Fast Food Example: Wendy's Quarter Pound Cheeseburger: 1220 mg of sodium (290 of that is in the meat patty, 330 in the bun, 390 in the cheese, and the rest in the condiments). I'm not picking on Wendy's, BTW — almost all chain restaurants have numbers like this.
Are There Dangers From Too Little Salt?
This is an area that has not had much research, but some of the preliminary work is concerning. Some observational studies (many of them self-report) have shown increased "cardiovascular mortality" or "all-cause mortality" for people eating a low-salt diet, but it's hard to tell what complicated interactions may be part of this. For example, sick people may eat less food, which automatically means they eat less salt.
To remedy this, some researchers in Australia took a group of people with type 2 diabetes who were instructed to keep salt intake low (most had high blood pressure). They were followed for 10 years. You can tell how much salt a person is eating by collecting their urine for a 24-hour period, and these people were monitored in this fashion several times over the 10-year period. Results: The lower the salt intake of the participants, the higher their risk of dying! Both cardiovascular mortality and all-cause mortality were higher in the people who ate the least amount of salt.
Why could it be dangerous to eat too little salt? Well, blood and many other bodily fluids (lymph, sweat, and the fluid around our organs) are fairly salty, for good reasons. Our bodies use sodium (and chloride, the other component of salt) in lots and lots of ways, and it's easy to imagine that things could go awry if we don't have enough of it. One of the more interesting observations is that a low-salt diet could increase insulin resistance in the muscles of some people. The researchers of the diabetes study point out that interference in metabolic and neurohormonal pathways that could result from a low-salt diet, at least in some people, but admit that we know very little at this point.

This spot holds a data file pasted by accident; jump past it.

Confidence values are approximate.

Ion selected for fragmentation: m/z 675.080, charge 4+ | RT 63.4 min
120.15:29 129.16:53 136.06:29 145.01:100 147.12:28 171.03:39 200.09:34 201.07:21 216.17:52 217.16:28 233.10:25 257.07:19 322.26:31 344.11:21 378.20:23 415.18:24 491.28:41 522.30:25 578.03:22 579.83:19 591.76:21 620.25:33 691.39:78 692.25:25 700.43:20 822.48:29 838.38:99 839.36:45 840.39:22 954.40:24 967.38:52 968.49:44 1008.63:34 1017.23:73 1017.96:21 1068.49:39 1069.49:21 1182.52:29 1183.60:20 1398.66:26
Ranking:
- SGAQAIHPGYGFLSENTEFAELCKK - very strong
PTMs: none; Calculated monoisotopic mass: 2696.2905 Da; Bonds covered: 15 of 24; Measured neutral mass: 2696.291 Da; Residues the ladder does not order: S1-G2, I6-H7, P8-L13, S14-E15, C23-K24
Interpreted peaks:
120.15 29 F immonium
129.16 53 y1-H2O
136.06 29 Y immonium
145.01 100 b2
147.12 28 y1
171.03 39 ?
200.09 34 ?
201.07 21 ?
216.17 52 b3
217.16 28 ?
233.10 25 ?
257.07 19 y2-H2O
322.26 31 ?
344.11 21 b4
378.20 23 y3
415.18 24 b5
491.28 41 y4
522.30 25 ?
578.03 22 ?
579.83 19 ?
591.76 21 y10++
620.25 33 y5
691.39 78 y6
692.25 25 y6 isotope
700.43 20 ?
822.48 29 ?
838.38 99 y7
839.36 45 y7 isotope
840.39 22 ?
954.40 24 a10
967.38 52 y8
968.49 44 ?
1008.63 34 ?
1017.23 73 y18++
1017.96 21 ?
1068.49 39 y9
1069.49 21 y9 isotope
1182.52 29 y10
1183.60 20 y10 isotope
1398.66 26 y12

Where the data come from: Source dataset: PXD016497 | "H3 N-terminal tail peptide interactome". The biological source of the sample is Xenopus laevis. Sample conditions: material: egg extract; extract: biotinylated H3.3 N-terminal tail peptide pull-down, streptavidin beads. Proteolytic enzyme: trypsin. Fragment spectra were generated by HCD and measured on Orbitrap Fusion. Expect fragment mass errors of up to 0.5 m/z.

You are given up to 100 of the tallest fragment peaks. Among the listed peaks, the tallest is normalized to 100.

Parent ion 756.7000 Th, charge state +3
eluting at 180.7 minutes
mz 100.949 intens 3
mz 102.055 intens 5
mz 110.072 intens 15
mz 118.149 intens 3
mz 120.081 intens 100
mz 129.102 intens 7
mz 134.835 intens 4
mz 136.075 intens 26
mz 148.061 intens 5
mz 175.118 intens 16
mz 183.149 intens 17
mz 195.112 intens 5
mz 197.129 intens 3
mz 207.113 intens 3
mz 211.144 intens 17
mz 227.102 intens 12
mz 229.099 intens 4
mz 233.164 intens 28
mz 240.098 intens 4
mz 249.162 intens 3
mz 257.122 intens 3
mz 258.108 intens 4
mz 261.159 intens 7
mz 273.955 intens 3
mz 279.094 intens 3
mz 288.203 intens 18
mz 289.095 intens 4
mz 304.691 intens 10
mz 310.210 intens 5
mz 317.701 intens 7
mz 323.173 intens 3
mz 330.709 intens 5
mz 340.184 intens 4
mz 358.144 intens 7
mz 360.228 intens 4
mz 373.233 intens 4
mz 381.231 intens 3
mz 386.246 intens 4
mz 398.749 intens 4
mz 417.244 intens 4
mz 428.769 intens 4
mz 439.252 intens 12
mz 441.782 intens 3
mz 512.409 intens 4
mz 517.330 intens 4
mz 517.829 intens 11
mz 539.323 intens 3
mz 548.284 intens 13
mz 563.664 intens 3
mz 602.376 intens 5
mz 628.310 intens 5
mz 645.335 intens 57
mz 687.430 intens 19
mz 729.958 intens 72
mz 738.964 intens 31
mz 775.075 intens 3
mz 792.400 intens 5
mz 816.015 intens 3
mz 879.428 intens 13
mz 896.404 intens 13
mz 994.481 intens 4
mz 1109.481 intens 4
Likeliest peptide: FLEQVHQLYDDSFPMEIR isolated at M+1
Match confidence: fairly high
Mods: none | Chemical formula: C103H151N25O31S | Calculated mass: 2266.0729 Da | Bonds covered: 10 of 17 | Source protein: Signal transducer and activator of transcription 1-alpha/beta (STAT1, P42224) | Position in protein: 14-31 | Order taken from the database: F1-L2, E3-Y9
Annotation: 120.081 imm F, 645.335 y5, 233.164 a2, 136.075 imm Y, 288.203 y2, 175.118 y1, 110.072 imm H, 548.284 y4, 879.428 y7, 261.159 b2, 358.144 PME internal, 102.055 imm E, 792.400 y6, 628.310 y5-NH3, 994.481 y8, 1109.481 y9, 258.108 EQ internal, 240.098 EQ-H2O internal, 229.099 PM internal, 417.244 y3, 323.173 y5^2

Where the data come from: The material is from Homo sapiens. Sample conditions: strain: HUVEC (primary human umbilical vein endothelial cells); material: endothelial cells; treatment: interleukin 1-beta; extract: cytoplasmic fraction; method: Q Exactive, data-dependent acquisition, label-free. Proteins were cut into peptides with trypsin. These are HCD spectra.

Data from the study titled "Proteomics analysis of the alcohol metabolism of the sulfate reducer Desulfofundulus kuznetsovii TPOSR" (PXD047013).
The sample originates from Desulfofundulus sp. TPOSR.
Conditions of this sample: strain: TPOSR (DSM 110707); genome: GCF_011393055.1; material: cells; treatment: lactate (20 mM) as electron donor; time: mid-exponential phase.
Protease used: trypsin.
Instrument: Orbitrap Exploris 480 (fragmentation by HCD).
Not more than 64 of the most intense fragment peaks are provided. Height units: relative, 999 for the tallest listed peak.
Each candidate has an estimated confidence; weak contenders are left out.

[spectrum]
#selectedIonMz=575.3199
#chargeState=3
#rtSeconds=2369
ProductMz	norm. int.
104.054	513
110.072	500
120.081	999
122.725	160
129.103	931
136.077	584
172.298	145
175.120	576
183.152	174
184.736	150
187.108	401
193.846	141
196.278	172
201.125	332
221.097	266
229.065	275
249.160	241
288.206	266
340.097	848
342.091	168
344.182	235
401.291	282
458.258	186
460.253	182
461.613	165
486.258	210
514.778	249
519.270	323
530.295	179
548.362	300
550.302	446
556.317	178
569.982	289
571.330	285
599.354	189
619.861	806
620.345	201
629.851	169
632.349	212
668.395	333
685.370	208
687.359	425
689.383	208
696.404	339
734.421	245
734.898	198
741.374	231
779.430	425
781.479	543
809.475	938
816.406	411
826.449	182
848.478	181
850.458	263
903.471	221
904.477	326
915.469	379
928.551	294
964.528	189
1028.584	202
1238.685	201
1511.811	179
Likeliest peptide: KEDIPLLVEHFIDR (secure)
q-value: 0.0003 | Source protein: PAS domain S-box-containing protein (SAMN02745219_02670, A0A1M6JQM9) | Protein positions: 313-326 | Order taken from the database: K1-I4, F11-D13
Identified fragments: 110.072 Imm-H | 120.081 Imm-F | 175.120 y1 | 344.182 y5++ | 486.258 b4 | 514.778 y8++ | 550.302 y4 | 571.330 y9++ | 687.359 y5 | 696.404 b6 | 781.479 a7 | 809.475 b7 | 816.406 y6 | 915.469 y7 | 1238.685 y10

Salt Intake and Low-Carb Diets
Could eating a low-carb diet impact our need for salt? Some experts think so (again, at least in some people). Particularly in the first two weeks of a very low-carb (ketogenic) diet, the body lets go of a lot of water, and some electrolytes such as sodium and potassium along with it. Some physicians who are familiar with working with low-carb diets in their patients actually advise their patients to consume more salt during this time to help mitigate the "Atkins flu" — feeling sickly in the first week or so. They often advise drinking a couple of cups of boullion or broth each day during this time.
Other experts, notably Stephen Phinney and Jeff Volek, feel that people on long-term ketogenic diets may need more salt on an ongoing basis, particularly if they are athletes or very active. They point to evidence that people on ketogenic diets tend to excrete more sodium. In The Art and Science of Low Carbohydrate Living, they advise that such people add 2-3 grams of sodium to the diet each day, particularly if they are feeling lightheaded or poorly with exercise. (I personally have never felt I needed extra salt, but I'm not a heavy exerciser.)
What Should We Do?
As those of us who benefit from low-carb diets know very well, recommendations from the government or large health organizations are not always the best for the individual! It's up to you to find out what works for you. Make sure your blood pressure gets checked. Stay away from processed foods. If your blood pressure is high, make sure you're following a healthy low-carb diet, which has been shown to help normalize blood pressure for many people. If that doesn't do the job, try cutting back on salt.
by Laura Dolson For Very Well